Exercise and mindfulness may not boost cognition in healthy older people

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In a study from Washington University in St. Louis, scientists found exercise and mindfulness do not boost cognition in healthy older people.

They examined the cognitive effects of exercise, mindfulness training, or both for up to 18 months in older adults.

These people reported age-related changes in memory but had not been diagnosed with any form of dementia.

Previous research found exercise is good for older adults, that it can lower the risk for cardiac problems, strengthen bones, improve mood, and have other beneficial effects—and there has been some thought that it also might improve cognitive function.

Likewise, mindfulness training is beneficial because it reduces stress, and stress can be bad for the brain.

In the study, the team wanted to see whether there may be some cognitive effects over a longer time period.

They examined healthy older adults to learn whether exercise and mindfulness might help prevent future cognitive declines.

The researchers studied 585 adults ages 65 through 84. None had been diagnosed with dementia, but all had concerns about minor memory problems and other age-related cognitive declines.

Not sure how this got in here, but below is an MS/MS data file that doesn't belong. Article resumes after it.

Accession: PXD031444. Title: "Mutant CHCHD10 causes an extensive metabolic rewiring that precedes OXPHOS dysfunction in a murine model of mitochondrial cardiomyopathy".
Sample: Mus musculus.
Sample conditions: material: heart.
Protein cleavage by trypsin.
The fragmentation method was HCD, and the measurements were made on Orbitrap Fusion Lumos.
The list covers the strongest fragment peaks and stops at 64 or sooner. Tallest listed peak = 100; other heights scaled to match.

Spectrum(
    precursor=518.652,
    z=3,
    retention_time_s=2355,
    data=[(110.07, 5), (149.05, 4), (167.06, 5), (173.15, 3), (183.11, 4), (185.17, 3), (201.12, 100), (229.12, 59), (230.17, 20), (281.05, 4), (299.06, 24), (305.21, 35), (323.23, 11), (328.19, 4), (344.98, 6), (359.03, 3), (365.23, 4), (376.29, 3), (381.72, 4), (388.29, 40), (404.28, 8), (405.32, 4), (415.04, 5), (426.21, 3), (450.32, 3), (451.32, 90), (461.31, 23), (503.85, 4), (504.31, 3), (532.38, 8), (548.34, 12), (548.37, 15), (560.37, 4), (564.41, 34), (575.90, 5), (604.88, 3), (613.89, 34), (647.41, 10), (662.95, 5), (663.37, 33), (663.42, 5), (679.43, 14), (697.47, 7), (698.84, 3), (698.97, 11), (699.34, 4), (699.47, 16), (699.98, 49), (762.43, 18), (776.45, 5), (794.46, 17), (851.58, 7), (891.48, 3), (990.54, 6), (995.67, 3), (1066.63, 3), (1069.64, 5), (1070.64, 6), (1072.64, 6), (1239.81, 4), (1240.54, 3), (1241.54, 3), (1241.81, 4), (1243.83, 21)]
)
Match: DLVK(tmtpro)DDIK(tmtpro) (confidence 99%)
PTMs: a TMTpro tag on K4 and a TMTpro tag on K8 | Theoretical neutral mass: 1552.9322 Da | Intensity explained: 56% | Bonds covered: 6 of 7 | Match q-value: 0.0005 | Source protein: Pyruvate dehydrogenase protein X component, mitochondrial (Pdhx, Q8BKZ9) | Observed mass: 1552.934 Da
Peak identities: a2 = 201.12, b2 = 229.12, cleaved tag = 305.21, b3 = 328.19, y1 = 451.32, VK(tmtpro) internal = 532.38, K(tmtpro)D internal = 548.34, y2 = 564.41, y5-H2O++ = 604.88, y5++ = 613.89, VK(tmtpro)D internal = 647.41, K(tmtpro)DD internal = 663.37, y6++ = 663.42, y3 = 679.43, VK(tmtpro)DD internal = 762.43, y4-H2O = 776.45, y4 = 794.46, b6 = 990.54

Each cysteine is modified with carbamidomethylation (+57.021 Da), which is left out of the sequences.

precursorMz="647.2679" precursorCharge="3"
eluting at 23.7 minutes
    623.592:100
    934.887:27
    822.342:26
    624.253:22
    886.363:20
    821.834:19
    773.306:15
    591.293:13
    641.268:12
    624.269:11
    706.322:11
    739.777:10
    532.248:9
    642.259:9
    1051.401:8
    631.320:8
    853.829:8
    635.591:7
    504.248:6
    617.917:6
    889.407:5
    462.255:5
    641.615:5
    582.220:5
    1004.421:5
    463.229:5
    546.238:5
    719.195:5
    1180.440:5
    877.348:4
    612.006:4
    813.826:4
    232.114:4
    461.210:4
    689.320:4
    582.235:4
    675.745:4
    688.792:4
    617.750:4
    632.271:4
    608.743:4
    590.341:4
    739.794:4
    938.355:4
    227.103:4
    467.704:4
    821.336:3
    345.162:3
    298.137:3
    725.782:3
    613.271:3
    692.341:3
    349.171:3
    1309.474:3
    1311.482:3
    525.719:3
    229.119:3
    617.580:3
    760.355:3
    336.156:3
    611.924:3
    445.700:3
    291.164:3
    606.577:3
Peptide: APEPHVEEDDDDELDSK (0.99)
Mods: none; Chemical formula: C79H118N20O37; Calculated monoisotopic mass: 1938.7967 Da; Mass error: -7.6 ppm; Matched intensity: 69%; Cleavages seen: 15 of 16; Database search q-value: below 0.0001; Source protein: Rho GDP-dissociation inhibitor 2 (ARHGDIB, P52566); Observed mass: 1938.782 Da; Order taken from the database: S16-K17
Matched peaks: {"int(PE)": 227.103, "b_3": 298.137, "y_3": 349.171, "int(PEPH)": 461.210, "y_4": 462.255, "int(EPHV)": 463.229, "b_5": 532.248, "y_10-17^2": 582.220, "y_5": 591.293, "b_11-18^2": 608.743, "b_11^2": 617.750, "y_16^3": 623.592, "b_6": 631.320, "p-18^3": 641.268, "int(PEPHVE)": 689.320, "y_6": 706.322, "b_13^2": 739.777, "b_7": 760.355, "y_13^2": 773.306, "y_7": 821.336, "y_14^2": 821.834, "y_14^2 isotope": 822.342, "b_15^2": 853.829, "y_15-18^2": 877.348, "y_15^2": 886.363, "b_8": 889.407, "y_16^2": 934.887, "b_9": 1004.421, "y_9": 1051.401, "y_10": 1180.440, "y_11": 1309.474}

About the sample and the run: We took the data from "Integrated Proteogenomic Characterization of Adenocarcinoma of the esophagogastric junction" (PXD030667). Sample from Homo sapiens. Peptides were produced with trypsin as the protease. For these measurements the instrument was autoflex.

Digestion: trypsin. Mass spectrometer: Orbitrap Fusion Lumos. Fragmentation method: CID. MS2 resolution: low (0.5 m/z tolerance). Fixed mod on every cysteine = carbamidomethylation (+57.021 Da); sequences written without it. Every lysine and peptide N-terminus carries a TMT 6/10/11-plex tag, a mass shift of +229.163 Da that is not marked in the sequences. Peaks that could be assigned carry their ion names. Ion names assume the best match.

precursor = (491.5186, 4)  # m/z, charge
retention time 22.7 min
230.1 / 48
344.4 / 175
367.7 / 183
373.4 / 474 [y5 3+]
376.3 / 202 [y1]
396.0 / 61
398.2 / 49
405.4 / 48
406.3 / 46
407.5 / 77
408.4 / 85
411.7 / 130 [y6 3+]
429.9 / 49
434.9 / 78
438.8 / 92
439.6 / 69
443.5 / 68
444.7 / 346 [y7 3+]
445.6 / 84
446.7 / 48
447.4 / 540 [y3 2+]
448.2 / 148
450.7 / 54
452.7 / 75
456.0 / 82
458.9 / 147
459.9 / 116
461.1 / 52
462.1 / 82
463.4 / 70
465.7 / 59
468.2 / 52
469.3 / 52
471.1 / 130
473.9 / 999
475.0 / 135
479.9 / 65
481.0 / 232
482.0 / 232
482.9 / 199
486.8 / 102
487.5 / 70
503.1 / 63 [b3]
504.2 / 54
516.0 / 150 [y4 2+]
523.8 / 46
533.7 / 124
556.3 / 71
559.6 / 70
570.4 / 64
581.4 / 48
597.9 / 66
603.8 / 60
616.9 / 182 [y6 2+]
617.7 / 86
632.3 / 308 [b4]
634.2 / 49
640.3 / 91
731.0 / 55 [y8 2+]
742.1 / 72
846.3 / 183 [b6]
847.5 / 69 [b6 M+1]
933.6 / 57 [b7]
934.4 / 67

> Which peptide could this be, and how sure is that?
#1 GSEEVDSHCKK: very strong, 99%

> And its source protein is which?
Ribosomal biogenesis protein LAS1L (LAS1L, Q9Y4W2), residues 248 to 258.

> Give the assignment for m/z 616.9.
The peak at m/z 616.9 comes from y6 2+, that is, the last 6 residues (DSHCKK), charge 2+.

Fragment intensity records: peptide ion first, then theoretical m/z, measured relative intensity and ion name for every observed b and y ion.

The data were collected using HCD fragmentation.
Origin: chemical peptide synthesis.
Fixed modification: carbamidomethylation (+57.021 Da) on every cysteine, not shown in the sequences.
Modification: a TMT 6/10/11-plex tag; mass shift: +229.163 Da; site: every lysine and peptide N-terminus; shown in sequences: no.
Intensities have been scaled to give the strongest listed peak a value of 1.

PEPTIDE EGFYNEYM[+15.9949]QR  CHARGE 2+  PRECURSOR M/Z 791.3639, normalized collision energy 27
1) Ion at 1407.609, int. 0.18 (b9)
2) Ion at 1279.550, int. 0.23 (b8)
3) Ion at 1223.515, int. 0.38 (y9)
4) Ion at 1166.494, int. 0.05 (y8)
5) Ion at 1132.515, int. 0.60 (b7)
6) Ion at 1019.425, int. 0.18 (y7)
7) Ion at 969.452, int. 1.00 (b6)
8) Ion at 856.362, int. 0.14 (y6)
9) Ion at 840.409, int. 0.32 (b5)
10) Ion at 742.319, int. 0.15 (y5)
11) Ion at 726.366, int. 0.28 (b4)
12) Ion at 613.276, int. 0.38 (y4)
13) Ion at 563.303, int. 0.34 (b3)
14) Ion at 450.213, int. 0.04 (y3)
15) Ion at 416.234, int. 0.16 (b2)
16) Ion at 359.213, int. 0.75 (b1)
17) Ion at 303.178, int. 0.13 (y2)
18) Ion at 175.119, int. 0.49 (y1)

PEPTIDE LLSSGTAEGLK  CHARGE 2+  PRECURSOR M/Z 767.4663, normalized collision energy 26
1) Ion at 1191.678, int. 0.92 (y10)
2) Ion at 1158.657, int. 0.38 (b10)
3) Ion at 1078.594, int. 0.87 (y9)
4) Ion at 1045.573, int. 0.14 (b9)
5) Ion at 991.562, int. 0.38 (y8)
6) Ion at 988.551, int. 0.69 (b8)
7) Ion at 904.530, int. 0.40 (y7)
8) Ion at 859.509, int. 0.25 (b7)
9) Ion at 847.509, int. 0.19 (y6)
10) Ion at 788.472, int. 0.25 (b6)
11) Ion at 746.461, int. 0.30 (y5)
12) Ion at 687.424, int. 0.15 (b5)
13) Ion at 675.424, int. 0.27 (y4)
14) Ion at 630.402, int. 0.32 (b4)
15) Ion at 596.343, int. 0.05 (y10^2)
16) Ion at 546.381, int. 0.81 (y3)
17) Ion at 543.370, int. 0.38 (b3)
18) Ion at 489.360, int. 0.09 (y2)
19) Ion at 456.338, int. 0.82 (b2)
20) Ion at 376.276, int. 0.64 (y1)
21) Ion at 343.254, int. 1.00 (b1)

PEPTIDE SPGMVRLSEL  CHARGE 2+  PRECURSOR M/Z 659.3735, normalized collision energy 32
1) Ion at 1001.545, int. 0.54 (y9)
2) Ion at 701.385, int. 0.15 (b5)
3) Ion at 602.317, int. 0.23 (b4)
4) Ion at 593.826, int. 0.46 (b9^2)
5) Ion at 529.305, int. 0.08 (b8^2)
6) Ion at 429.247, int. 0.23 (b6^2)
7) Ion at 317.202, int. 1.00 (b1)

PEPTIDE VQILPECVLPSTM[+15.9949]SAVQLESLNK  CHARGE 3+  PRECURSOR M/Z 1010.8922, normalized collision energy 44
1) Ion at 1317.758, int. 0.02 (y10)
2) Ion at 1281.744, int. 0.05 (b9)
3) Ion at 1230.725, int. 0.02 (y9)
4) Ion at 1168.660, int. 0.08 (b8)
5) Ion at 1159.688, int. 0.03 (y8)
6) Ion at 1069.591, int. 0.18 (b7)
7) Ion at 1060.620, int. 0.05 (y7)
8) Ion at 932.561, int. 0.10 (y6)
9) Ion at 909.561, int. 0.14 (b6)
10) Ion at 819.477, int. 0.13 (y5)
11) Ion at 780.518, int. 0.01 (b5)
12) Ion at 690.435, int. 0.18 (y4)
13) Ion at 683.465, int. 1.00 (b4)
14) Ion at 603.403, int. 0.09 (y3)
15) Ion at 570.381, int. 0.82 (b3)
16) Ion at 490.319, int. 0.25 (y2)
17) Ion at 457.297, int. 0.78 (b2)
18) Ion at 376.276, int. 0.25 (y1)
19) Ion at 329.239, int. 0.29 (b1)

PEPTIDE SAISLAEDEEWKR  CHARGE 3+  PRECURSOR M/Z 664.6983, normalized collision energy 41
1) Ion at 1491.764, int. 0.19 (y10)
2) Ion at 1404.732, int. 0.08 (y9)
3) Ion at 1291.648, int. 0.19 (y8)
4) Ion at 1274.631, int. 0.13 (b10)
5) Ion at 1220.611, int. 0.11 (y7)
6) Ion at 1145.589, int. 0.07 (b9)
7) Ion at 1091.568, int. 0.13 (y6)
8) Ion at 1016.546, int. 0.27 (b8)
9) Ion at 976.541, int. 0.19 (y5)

The participants were randomly assigned to one of four groups: a group in which subjects worked with trained exercise instructors;

a group supervised by trained experts in the practice of mindfulness; a group that participated in regular exercise and mindfulness training;

and a group that did neither, but met for occasional sessions focused on general health education topics.

The researchers conducted memory tests and follow-up brain scans after six months and again after 18 months.

The team found at six months and again at 18 months, all of the groups looked similar.

All four groups performed slightly better in testing, but the researchers believe that was due to practice effects as study subjects retook tests similar to what they had taken previously.

Likewise, the brain scans revealed no differences between the groups that would suggest a brain benefit of the training.

The team says the study’s findings don’t mean exercise or mindfulness training won’t help improve cognitive function in any older adults, only that those practices don’t appear to boost cognitive performance in healthy people without impairments.

If you care about brain health, please read studies about how the Mediterranean diet could protect your brain health, and one dose of alcohol is enough to change the brain.

For more information about brain health, please see recent studies about antioxidants that could help reduce dementia risk, and common high blood pressure drugs linked to a higher risk of cognitive decline.

The study was conducted by Eric J. Lenze et al and published in JAMA.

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